Sinclair User19th November 1987
Published in Sinclair User #71
It's got the lot. Sex. Violence. Giant insects. Bombs. Spaceships. Evil zombies. And Laser beams.
Why, then, is this arcade extravaganza - in which heroine Athena "cuts a bloody swathe down through the demon-infested hell of an oppressed world" - so pedestrian?
Once you've realised that the melon-breasted heroine on the cover is actually represented by a smurf-like gnome in the game, and that this sequel is basically the same idea as the original game Athena without the pretty background graphics there's not much left to be excited about.
Psycho Soldier - a pretty inappropriate title if you ask me - is a three-level romp in which heroine Athena is armed with psychic blasts, bombs, and if you can find and pick up the appropriate icons, an invulnerable shield.
A flying saucer, which can shoot down a few enemies before it deposits Athena on the screen, starts each life. On the first level, Athena, surrounded by her revolving bombs, has to waddle through the caverns, jumping from level to level to avoid zombies. Stone walls can sometimes be blasted out of the way, and sometimes have to be avoided if you don't want to be crushed as the screen scrolls along.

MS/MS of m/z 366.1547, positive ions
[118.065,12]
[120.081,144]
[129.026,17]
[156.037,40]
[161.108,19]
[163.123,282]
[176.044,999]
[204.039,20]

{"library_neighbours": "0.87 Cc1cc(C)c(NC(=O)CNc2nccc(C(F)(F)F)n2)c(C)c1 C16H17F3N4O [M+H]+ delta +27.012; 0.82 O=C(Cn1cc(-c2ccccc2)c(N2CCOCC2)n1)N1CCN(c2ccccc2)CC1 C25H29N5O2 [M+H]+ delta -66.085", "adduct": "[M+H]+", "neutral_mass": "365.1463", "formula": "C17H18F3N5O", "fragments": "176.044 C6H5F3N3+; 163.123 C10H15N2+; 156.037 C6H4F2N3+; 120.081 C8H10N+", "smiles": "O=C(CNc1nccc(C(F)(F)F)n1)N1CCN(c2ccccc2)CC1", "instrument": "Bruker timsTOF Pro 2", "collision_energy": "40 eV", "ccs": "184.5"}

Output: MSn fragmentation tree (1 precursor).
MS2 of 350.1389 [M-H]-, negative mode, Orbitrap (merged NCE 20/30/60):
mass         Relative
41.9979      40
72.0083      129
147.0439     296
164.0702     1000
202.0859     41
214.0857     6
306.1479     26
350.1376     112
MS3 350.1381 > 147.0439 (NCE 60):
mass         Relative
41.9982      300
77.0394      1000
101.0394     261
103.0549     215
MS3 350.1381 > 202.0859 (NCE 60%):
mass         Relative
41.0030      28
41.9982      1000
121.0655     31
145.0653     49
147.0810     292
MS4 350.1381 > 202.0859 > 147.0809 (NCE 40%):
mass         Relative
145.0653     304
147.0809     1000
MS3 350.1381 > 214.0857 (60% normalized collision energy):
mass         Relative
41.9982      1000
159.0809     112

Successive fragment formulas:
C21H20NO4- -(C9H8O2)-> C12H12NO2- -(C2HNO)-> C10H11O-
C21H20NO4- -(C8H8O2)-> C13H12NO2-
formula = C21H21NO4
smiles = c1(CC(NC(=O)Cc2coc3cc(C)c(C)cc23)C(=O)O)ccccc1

There are six levels, each comprising thirty screens, and on each level some of the blocks are blasted aside to reveal icons which will augment your laser power, energy, or bombs. Each screen is displayed in a single colour. At the end of each level is a giant monster - on the first, a rapidlystriking snake - which can only be destroyed by a judicious combination of lasers and bombs. If you can find and destroy the egg, and shoot the globe which emerges from it, you will become indestructible until your energy runs out.
As you might have gathered, Psycho Soldier is competently done, nothing fantastic.
The sound effects, even on the 128K version which plays in in one go rather than having to be loaded level by level, are unremarkable, and the collision detection likes to please itself so you can't be too confident about finely-judged manoeuvres.
Much like Athena, but without the graphic invention. Fails to set the pulse racing.